There are a few misconceptions in the comments to my last post, so I thought I would clear them up. See, I used to believe that the homeowners were just as much at fault as the banks. Maybe some of them are, but I have come to believe that the majority of them were defrauded by the banks. Let me explain:
I bought a house in the early part of 2007, right at the center of the housing bubble, although I didn't at the time know it was a bubble. I paid about $250,00 for a house. This was not outrageous, as I was making $85,000 a year at the time. I could easily afford the payments, so I was not being greedy, nor did I have any intent to defraud anyone. Later that year, the bubble burst. Within 2 years, my house was worth less than half of that amount.
At the same time, many other homes in the area saw declining value, meaning that the taxes paid on those homes decreased to the point where the Fire Department began closing stations for the day, rather than pay firefighters to staff them. This caused me to take a 25% cut in pay. I tried to work a deal with the bank, they refused.
Stuck with a depreciating asset and declining wages, I took the only viable option available: I filed bankruptcy. For those who are not familiar with it, Chapter 7 is not some painless process where you get to walk away from debts, no questions asked. There is a means test, where the court investigates your income. Then there are hearings where your creditors, the Trustee, and the Bankruptcy Judge try to liquidate your assets to pay your creditors. The Federally appointed Trustee gets a commission for any assets that he finds, so he is motivated. After all of this, you lose pretty much everything you own. Certainly nor painless.
It was during these hearings that my Original Mortgage holder lied and claimed that they still owned the mortgage and the note. THEY committed fraud, in that they lied IN COURT in order to make money. When I discovered that, I began doing research. I sued them, and they paid me nearly ten grand to drop the case.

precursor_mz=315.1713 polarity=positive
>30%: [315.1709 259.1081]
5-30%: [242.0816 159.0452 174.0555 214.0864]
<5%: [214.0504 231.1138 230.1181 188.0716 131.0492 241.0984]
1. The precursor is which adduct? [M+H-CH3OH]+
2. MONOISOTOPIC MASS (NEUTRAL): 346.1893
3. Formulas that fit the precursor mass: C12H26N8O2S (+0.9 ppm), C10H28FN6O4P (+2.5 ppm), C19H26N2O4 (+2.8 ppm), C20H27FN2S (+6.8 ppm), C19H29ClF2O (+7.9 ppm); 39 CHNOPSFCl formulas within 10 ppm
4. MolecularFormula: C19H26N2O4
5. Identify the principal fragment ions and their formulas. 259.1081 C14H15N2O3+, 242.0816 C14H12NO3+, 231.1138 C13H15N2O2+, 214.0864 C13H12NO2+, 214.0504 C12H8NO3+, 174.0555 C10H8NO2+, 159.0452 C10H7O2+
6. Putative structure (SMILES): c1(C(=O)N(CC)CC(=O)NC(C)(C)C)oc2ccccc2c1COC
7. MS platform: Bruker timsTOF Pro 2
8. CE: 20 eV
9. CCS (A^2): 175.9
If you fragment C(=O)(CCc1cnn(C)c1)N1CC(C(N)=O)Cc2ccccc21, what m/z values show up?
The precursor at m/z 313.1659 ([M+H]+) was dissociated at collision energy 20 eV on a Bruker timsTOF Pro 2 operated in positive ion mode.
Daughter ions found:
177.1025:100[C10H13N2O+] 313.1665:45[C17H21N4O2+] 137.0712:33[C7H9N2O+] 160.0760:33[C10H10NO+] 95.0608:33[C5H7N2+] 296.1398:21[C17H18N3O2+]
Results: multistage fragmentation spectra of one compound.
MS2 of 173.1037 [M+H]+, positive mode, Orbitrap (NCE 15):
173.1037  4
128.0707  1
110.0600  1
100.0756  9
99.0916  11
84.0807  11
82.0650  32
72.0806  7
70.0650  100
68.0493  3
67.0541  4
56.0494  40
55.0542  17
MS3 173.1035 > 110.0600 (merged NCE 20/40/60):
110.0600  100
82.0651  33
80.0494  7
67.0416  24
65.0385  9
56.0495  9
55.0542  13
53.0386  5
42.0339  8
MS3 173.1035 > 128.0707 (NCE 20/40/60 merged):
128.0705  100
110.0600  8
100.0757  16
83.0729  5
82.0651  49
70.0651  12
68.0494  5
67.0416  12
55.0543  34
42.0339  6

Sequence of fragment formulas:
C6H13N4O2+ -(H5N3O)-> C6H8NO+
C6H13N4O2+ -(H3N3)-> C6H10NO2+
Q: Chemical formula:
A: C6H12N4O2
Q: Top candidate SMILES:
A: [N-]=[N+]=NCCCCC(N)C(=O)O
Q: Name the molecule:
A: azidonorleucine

Then they tried to foreclose. It turns out that they were not the owners of the note and mortgage. They tried to falsify the papers, and their lawyer was disbarred. He wound up fleeing the country with gobs of stolen cash. The foreclosure was dismissed.
This was all a scheme by the banks to get money using the government and a major fraud scheme. They lied and overvalued houses in order to make loans for FAR more than the homes were worth, to people who couldn't afford, nor qualify for them. The sold those soon to fail loans to investors, most of whom were pension plans and 401k retirement funds. hundreds of billions of dollars in the form of retirement nest eggs disappeared overnight.
The conservative talking point is that all of this was caused by a requirement for banks to lend to low income recipients. That is false. It was a bipartisan payoff where key members of both parties were paid off to change key laws and help the banks rake in profits.
With all of that, don't lecture me about moral obligations.